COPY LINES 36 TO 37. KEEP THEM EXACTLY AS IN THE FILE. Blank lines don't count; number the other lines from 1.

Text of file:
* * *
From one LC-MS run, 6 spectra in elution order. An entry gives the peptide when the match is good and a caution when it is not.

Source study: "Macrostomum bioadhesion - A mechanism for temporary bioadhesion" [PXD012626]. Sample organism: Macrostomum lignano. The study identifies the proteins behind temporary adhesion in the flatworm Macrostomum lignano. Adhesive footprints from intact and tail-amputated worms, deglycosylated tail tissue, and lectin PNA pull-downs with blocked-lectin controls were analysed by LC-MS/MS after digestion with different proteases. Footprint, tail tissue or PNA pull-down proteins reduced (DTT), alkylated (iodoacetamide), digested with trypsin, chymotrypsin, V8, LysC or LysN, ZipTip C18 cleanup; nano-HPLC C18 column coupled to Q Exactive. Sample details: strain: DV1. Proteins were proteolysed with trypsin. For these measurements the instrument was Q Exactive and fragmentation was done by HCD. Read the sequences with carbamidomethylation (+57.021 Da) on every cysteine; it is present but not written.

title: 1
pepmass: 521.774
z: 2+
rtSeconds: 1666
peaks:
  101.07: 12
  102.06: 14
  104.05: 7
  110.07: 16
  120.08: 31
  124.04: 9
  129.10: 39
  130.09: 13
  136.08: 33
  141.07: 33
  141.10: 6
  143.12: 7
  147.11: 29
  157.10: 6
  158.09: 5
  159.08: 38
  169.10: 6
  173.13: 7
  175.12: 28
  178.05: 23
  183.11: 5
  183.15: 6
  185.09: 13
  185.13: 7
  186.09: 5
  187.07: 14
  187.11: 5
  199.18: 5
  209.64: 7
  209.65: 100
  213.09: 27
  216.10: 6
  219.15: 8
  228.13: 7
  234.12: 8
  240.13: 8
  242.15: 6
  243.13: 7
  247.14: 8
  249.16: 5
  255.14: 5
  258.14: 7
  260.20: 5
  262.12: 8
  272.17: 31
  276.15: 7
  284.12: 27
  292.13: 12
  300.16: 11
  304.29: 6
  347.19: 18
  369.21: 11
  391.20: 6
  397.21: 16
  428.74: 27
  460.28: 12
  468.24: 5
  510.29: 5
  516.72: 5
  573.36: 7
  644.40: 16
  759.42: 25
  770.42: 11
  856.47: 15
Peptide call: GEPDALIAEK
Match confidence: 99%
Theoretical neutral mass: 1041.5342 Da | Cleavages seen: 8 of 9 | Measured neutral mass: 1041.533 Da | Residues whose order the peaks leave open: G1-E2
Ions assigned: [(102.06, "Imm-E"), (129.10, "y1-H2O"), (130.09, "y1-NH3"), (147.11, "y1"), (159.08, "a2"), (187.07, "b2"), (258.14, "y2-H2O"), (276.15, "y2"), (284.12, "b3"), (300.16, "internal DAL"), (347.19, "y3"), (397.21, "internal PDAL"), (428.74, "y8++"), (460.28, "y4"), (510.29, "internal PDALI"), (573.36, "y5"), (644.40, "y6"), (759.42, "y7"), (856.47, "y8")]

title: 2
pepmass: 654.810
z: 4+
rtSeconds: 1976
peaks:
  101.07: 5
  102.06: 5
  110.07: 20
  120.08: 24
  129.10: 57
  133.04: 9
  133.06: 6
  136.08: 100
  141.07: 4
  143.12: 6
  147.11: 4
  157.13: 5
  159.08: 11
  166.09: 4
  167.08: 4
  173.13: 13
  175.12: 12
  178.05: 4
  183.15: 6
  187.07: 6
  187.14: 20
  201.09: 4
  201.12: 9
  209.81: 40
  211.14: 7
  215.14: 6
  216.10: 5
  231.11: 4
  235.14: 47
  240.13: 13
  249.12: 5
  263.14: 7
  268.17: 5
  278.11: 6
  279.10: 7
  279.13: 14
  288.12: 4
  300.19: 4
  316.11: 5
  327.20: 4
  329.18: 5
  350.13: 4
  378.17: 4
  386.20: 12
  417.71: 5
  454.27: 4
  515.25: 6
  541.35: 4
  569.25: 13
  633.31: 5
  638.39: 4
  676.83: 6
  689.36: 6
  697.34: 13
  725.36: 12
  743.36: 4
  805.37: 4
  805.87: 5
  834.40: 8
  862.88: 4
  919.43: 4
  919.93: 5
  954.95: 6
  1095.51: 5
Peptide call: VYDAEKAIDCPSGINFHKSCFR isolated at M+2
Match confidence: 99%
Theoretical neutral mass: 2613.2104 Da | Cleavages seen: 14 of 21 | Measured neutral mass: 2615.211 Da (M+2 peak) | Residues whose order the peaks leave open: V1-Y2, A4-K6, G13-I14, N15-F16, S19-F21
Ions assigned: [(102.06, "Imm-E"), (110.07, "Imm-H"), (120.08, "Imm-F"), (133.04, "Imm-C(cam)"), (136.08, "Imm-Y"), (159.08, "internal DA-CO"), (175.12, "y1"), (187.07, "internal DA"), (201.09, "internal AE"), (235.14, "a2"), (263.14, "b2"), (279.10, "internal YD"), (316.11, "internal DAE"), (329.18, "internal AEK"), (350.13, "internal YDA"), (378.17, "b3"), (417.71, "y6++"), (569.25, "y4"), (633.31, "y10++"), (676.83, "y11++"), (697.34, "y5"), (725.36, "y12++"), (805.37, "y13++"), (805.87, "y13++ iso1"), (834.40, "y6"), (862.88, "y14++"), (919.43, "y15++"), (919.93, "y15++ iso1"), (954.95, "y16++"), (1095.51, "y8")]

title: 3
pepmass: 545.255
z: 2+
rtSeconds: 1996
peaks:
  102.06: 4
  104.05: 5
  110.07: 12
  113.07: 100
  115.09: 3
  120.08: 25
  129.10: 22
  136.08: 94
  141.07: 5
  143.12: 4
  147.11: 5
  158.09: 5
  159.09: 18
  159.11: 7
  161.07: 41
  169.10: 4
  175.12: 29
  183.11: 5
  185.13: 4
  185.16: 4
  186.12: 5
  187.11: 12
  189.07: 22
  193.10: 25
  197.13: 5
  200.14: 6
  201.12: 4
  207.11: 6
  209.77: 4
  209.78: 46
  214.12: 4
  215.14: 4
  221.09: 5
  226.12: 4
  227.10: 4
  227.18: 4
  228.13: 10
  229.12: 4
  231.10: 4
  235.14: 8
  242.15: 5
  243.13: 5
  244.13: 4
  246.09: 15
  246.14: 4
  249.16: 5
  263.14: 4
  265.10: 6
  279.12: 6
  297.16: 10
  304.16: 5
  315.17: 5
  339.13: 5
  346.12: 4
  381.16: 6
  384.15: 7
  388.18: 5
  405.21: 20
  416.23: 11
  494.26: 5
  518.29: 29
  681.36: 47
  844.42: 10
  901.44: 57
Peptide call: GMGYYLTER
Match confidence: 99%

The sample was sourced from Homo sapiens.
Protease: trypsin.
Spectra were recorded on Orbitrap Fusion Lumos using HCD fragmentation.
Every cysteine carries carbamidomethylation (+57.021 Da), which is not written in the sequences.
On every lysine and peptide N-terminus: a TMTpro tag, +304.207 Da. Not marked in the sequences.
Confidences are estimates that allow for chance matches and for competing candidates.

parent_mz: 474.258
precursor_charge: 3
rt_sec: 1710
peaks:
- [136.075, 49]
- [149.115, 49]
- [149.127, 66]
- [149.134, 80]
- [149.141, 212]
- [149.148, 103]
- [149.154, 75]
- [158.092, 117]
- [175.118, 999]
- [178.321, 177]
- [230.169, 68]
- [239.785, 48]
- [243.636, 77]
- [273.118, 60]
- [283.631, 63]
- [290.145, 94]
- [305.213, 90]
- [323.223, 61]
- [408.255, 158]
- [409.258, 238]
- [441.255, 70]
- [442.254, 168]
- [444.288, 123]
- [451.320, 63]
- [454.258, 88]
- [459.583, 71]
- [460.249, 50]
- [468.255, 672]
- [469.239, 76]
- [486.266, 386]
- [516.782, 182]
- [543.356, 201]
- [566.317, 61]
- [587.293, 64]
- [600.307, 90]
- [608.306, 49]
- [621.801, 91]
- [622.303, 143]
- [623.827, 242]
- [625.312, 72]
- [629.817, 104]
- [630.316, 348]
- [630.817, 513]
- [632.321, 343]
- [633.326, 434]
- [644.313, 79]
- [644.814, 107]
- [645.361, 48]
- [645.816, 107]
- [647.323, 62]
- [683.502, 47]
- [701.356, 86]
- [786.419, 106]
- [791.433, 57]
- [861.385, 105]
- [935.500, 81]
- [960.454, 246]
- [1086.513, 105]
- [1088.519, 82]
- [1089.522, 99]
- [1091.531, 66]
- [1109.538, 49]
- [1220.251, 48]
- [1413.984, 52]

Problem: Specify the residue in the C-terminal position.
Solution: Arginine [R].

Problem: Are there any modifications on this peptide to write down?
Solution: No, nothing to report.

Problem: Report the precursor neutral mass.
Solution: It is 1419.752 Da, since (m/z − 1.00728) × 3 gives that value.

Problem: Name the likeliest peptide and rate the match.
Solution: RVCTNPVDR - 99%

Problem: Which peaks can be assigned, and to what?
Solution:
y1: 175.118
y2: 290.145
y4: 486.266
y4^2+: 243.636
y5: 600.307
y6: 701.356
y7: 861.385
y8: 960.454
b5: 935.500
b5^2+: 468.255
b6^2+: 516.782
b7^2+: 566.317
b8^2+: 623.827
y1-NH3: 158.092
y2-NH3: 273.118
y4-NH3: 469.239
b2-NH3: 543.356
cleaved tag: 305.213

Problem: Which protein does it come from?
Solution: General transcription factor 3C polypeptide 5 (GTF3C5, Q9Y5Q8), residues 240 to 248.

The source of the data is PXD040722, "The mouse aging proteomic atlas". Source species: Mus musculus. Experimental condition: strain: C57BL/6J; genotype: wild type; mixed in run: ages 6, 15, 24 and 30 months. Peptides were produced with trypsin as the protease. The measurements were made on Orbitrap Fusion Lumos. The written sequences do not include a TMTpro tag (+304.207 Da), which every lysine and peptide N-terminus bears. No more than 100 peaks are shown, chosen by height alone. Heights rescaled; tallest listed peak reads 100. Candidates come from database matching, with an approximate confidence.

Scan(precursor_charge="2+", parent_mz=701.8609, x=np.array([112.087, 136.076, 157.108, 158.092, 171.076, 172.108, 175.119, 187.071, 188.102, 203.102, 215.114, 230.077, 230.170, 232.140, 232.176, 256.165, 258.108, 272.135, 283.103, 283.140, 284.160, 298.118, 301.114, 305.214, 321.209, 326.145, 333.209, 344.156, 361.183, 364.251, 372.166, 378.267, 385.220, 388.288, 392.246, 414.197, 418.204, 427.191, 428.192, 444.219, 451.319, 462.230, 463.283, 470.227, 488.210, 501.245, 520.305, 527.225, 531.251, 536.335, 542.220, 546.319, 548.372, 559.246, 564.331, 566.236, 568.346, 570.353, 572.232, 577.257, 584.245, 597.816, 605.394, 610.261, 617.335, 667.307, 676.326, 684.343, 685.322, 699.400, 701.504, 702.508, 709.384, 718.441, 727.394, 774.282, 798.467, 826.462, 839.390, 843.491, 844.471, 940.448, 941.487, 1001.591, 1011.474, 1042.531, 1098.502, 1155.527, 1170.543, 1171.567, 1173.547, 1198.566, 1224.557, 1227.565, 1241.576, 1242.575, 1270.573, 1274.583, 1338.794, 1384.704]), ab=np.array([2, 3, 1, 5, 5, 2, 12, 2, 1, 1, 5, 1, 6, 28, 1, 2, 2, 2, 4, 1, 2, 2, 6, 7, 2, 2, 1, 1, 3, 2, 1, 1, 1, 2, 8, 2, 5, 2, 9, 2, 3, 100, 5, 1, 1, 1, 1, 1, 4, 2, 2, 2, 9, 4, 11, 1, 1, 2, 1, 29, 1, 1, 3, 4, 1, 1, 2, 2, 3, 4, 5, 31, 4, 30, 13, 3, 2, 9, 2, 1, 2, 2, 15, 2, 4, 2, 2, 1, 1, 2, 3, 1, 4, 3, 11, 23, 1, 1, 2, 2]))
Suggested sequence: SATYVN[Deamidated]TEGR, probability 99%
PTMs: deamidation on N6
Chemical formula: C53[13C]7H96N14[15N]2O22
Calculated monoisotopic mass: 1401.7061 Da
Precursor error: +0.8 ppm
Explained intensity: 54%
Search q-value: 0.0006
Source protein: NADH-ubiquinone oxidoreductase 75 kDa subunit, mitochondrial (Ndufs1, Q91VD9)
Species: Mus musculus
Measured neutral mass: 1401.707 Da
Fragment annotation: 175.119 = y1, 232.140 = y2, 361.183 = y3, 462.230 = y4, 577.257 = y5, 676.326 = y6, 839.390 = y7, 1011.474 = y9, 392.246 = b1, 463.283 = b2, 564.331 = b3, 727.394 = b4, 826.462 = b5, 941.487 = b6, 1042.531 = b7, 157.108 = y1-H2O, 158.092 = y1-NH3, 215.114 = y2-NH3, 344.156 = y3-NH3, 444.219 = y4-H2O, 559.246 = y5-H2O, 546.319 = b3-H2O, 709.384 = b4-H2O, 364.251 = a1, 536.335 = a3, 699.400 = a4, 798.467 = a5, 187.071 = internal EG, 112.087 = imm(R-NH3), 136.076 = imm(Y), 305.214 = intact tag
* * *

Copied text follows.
  209.64: 7
  209.65: 100